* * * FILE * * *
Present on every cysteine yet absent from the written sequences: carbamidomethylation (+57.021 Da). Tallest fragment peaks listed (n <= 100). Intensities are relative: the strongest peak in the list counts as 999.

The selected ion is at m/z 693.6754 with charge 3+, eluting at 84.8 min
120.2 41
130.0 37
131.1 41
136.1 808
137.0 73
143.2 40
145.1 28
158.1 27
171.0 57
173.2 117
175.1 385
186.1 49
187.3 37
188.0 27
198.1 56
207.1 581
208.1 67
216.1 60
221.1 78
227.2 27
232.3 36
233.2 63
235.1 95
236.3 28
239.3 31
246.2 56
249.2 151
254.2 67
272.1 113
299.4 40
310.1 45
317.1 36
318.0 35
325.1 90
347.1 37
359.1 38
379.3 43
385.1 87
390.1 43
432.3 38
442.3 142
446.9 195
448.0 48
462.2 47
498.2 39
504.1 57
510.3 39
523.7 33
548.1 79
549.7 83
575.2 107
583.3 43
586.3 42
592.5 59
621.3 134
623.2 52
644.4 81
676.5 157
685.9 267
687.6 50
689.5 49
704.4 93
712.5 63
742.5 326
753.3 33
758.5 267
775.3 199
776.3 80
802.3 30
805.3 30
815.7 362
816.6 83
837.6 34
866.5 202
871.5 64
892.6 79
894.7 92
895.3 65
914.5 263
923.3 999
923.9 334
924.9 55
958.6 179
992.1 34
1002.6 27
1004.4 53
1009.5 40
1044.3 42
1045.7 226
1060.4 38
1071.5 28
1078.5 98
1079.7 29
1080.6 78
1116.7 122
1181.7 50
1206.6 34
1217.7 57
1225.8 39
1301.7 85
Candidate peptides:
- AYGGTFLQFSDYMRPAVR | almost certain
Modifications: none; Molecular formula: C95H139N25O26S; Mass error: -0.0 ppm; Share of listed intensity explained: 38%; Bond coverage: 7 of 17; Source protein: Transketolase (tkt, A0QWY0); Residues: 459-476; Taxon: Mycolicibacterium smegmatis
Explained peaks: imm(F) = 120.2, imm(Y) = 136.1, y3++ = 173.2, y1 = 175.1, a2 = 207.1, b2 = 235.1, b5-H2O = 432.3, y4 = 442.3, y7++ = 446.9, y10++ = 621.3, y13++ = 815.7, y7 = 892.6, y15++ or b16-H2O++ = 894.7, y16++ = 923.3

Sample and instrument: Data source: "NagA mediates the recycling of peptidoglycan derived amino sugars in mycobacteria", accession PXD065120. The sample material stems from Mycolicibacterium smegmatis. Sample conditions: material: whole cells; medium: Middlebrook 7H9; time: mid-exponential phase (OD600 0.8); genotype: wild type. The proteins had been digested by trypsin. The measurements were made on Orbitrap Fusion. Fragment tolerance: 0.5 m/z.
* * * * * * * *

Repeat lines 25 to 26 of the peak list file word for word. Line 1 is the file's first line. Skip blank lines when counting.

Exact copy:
235.1 95
236.3 28